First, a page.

The U.S. Navy has released the 2020 edition of its 30-year shipbuilding plan. The plan represents a significant shift in strategy compared to past editions.
Where just a year ago, the Navy anticipated quick but uneven growth to an eventual, sustainable total of around 340 ships, now the fleet expects steadily to grow, gradually adding ships until today's 287-ship fleet expands to 355 vessels in 2034 ... and stays at that level through 2049.
The expansion plan likely will be extraordinarily expensive and it's not clear Congress will fund it. The Navy anticipates it will need around $25 billion a year every year through 2049 just for new ships. That's roughly double what the service historically has spent.
Just one ship type makes the expansion even remotely feasible. The Arleigh Burke class of destroyers is the "principal driver" of the 355-ship fleet, the shipbuilding plan states. The Navy wants to buy more destroyers and keep each ship in the class in service for 42 years, more than a decade longer than the fleet expected when it commissioned the lead vessel in the class in 1991.
The Navy's of large surface combatants, which includes the Burkes plus Ticonderoga-class cruisers and a new "large surface combatant" that the service wants to start buying in 2025, under the 2020 plan grows from 94 in 2020 to a peak of 117 in 2034.
Other ship types don't fare as well. Owing to a gap in production during the 1990s, under the plan the attack submarine force declines from 56 in 2019 to a low of 42 in 2028, this despite the Navy's plan to extend the lives of reactor cores in several older Los Angeles-class SSNs, allowing them to serve a few years longer than the fleet originally planned.
"Numerically, SSNs remain the furthest from the inventory objective and options are being explored regarding expanding production," the plan states.
The 2020 shipbuilding plan also assumes that Congress will allow the Navy to decommission the aircraft carrier USS Harry S. Truman in 2024, decades earlier than planned. Congressional leaders already have called the Truman proposal a non-starter.
Truman's early retirement would drop the carrier fleet from 11 in 2020 to a low of nine in 2027. By the 2030s, the flattop fleet would hover between nine and 10 ships, despite a legal requirement for the Navy to operate 12 carriers.
Ticonderoga-class cruisers also would retire earlier than previous shipbuilding plans assumed. The 1980s-vintage cruisers, the biggest surface combatants in the fleet, have suffered serious age-related maintenance problems including hull cracks.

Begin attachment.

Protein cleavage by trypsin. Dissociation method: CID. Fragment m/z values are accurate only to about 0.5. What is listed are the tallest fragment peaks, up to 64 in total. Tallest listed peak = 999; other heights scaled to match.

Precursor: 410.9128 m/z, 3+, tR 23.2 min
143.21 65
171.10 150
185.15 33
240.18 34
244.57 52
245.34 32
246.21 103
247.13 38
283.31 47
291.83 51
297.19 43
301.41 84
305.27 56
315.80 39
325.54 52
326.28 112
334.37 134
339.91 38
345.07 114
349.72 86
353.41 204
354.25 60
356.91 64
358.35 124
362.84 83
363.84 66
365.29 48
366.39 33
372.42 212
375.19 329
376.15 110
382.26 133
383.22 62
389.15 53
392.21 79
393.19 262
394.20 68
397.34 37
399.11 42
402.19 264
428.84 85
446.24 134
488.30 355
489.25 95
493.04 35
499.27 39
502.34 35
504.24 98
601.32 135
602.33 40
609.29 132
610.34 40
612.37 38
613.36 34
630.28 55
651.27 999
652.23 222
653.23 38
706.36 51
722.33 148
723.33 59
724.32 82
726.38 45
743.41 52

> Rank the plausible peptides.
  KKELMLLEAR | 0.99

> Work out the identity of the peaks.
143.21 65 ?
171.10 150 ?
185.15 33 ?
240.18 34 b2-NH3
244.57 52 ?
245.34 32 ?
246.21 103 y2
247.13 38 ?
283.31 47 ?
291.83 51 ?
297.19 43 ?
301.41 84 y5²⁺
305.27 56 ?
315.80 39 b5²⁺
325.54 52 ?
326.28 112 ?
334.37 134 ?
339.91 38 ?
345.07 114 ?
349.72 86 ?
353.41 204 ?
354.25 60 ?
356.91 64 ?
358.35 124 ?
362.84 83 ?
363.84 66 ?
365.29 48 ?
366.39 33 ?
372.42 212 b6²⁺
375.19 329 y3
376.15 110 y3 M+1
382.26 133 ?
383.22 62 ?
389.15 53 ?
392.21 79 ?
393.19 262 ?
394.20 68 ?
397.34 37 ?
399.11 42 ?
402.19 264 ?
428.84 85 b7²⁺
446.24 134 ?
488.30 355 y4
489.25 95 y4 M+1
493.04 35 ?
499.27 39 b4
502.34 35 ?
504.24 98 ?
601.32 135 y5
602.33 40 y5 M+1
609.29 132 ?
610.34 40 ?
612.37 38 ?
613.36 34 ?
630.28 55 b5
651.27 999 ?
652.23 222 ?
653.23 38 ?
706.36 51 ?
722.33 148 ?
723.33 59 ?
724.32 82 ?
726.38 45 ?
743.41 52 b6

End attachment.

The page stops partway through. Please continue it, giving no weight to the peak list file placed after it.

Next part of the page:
The cruisers are indispensable despite their problems, as only they have the space and communications systems that are necessary to support the air-defense commander for a carrier battle group. Until the Navy buys a new large surface combatant, it needs at least as many cruisers as it has carriers.
But with 22 cruisers in the fleet in 2019, the Navy can afford to decommission many of them. To that end, the 2020 shipbuilding plan proposes to cancel upgrades for the six oldest Ticonderogas and begin retiring them in 2020. This plan, too, could be subject to intensive Congressional scrutiny.
Mine countermeasure ships are another problem. The Navy operates 11 Avenger-class minehunters. They are the only dedicated mine-warfare ships in the fleet. Four each of the Avengers are based in Japan and Bahrain, leaving three in San Diego for training.
The 2020 shipbuilding plan proposes to dismantle the three U.S.-based minehunters in order to free up spare parts for the other eight ships.
Meanwhile, the Navy would quickly shift to "a broad-spectrum, cross-domain, expeditionary approach" to minesweeping that includes undersea robots, Littoral Combat Ships carrying minehunting gear and packs of minesweeping gear that any "vessel of opportunity" can embark.
"This approach is the central theme of the classified Mine Warfare Strategy that will be provided to Congress in 2019," the plan states.
Notably, the 2020 shipbuilding plan doesn't count the 10 robotic corvettes the fleet wants to procure starting in 2020. The fleet would acquire the unmanned vessels, but wouldn't include them in its official ship-count.
"The physical challenges of extended operations at sea across the spectrum of competition and conflict, the concepts of operations for these platforms and the policy challenges associated with employing deadly force from autonomous vehicles must be well understood prior to replacing accountable battle force ships," the plan states.
"Accordingly, the Navy will continue to move quickly to assess the resultant naval power delivered by these systems, moving forward based on demonstrated, evidence-based capability."